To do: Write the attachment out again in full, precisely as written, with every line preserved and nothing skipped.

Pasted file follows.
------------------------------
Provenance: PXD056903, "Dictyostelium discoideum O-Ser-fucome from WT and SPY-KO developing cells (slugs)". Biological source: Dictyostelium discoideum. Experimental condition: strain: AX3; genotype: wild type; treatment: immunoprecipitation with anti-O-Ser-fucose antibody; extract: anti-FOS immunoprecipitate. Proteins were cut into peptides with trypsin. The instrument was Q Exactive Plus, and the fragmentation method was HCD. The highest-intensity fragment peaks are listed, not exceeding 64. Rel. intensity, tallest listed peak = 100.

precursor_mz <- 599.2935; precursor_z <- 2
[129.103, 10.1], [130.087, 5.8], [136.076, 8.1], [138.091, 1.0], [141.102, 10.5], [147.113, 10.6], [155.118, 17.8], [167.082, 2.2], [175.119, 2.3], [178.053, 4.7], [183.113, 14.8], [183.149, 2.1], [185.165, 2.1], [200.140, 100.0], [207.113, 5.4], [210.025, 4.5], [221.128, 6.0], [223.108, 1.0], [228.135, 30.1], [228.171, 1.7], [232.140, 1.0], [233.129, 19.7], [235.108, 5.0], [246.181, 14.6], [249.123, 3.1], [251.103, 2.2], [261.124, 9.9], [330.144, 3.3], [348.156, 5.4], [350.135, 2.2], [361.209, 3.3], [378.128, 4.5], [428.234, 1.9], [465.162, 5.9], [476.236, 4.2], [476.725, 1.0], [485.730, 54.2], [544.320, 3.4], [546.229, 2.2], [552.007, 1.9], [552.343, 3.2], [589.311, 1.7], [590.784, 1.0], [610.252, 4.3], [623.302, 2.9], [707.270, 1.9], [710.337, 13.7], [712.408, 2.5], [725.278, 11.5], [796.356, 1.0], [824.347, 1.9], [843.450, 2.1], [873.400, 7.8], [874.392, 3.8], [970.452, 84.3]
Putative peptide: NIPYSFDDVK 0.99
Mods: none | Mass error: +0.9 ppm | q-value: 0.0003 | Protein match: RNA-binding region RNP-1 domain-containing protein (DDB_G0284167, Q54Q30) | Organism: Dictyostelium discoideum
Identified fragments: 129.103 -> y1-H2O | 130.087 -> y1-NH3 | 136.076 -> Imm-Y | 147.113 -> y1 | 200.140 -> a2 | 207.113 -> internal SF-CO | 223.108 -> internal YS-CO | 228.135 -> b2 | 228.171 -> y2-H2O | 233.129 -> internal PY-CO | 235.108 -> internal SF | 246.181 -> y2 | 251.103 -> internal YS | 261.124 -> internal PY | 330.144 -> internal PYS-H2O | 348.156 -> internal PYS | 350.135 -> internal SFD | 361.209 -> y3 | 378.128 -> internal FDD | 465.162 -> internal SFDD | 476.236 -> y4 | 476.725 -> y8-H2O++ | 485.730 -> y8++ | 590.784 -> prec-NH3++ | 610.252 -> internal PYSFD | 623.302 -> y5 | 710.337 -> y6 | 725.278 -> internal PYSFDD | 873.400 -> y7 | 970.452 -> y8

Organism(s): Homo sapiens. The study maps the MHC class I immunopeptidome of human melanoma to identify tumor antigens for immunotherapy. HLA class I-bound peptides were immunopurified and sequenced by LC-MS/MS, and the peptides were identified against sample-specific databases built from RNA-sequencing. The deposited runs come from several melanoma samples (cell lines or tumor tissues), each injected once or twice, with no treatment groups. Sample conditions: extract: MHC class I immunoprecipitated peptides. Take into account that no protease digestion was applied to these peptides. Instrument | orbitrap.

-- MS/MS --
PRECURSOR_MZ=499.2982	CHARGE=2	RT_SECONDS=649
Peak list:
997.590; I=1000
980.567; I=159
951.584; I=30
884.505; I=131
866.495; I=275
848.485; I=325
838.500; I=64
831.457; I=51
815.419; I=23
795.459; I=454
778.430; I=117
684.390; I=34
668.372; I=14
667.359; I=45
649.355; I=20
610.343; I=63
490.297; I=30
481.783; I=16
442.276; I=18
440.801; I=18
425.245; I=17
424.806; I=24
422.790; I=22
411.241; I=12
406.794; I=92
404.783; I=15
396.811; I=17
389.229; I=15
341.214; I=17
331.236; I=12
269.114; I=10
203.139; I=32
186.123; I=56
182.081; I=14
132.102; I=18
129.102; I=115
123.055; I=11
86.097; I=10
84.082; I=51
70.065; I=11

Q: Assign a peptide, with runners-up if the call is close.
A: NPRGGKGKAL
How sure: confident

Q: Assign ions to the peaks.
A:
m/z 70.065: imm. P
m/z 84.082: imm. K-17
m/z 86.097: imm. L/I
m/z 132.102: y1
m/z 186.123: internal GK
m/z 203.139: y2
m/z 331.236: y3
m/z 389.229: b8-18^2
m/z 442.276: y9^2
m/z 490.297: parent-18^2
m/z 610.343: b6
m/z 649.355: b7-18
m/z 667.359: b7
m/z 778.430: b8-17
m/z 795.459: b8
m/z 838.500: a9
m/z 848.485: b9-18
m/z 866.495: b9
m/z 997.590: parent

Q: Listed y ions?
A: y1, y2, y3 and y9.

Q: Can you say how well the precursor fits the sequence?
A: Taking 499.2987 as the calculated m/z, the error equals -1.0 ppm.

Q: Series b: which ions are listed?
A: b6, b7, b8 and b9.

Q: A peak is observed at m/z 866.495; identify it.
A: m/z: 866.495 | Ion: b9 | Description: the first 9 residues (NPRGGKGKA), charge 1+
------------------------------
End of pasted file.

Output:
Provenance: PXD056903, "Dictyostelium discoideum O-Ser-fucome from WT and SPY-KO developing cells (slugs)". Biological source: Dictyostelium discoideum. Experimental condition: strain: AX3; genotype: wild type; treatment: immunoprecipitation with anti-O-Ser-fucose antibody; extract: anti-FOS immunoprecipitate. Proteins were cut into peptides with trypsin. The instrument was Q Exactive Plus, and the fragmentation method was HCD. The highest-intensity fragment peaks are listed, not exceeding 64. Rel. intensity, tallest listed peak = 100.

precursor_mz <- 599.2935; precursor_z <- 2
[129.103, 10.1], [130.087, 5.8], [136.076, 8.1], [138.091, 1.0], [141.102, 10.5], [147.113, 10.6], [155.118, 17.8], [167.082, 2.2], [175.119, 2.3], [178.053, 4.7], [183.113, 14.8], [183.149, 2.1], [185.165, 2.1], [200.140, 100.0], [207.113, 5.4], [210.025, 4.5], [221.128, 6.0], [223.108, 1.0], [228.135, 30.1], [228.171, 1.7], [232.140, 1.0], [233.129, 19.7], [235.108, 5.0], [246.181, 14.6], [249.123, 3.1], [251.103, 2.2], [261.124, 9.9], [330.144, 3.3], [348.156, 5.4], [350.135, 2.2], [361.209, 3.3], [378.128, 4.5], [428.234, 1.9], [465.162, 5.9], [476.236, 4.2], [476.725, 1.0], [485.730, 54.2], [544.320, 3.4], [546.229, 2.2], [552.007, 1.9], [552.343, 3.2], [589.311, 1.7], [590.784, 1.0], [610.252, 4.3], [623.302, 2.9], [707.270, 1.9], [710.337, 13.7], [712.408, 2.5], [725.278, 11.5], [796.356, 1.0], [824.347, 1.9], [843.450, 2.1], [873.400, 7.8], [874.392, 3.8], [970.452, 84.3]
Putative peptide: NIPYSFDDVK 0.99
Mods: none | Mass error: +0.9 ppm | q-value: 0.0003 | Protein match: RNA-binding region RNP-1 domain-containing protein (DDB_G0284167, Q54Q30) | Organism: Dictyostelium discoideum
Identified fragments: 129.103 -> y1-H2O | 130.087 -> y1-NH3 | 136.076 -> Imm-Y | 147.113 -> y1 | 200.140 -> a2 | 207.113 -> internal SF-CO | 223.108 -> internal YS-CO | 228.135 -> b2 | 228.171 -> y2-H2O | 233.129 -> internal PY-CO | 235.108 -> internal SF | 246.181 -> y2 | 251.103 -> internal YS | 261.124 -> internal PY | 330.144 -> internal PYS-H2O | 348.156 -> internal PYS | 350.135 -> internal SFD | 361.209 -> y3 | 378.128 -> internal FDD | 465.162 -> internal SFDD | 476.236 -> y4 | 476.725 -> y8-H2O++ | 485.730 -> y8++ | 590.784 -> prec-NH3++ | 610.252 -> internal PYSFD | 623.302 -> y5 | 710.337 -> y6 | 725.278 -> internal PYSFDD | 873.400 -> y7 | 970.452 -> y8

Organism(s): Homo sapiens. The study maps the MHC class I immunopeptidome of human melanoma to identify tumor antigens for immunotherapy. HLA class I-bound peptides were immunopurified and sequenced by LC-MS/MS, and the peptides were identified against sample-specific databases built from RNA-sequencing. The deposited runs come from several melanoma samples (cell lines or tumor tissues), each injected once or twice, with no treatment groups. Sample conditions: extract: MHC class I immunoprecipitated peptides. Take into account that no protease digestion was applied to these peptides. Instrument | orbitrap.

-- MS/MS --
PRECURSOR_MZ=499.2982	CHARGE=2	RT_SECONDS=649
Peak list:
997.590; I=1000
980.567; I=159
951.584; I=30
884.505; I=131
866.495; I=275
848.485; I=325
838.500; I=64
831.457; I=51
815.419; I=23
795.459; I=454
778.430; I=117
684.390; I=34
668.372; I=14
667.359; I=45
649.355; I=20
610.343; I=63
490.297; I=30
481.783; I=16
442.276; I=18
440.801; I=18
425.245; I=17
424.806; I=24
422.790; I=22
411.241; I=12
406.794; I=92
404.783; I=15
396.811; I=17
389.229; I=15
341.214; I=17
331.236; I=12
269.114; I=10
203.139; I=32
186.123; I=56
182.081; I=14
132.102; I=18
129.102; I=115
123.055; I=11
86.097; I=10
84.082; I=51
70.065; I=11

Q: Assign a peptide, with runners-up if the call is close.
A: NPRGGKGKAL
How sure: confident

Q: Assign ions to the peaks.
A:
m/z 70.065: imm. P
m/z 84.082: imm. K-17
m/z 86.097: imm. L/I
m/z 132.102: y1
m/z 186.123: internal GK
m/z 203.139: y2
m/z 331.236: y3
m/z 389.229: b8-18^2
m/z 442.276: y9^2
m/z 490.297: parent-18^2
m/z 610.343: b6
m/z 649.355: b7-18
m/z 667.359: b7
m/z 778.430: b8-17
m/z 795.459: b8
m/z 838.500: a9
m/z 848.485: b9-18
m/z 866.495: b9
m/z 997.590: parent

Q: Listed y ions?
A: y1, y2, y3 and y9.

Q: Can you say how well the precursor fits the sequence?
A: Taking 499.2987 as the calculated m/z, the error equals -1.0 ppm.

Q: Series b: which ions are listed?
A: b6, b7, b8 and b9.

Q: A peak is observed at m/z 866.495; identify it.
A: m/z: 866.495 | Ion: b9 | Description: the first 9 residues (NPRGGKGKA), charge 1+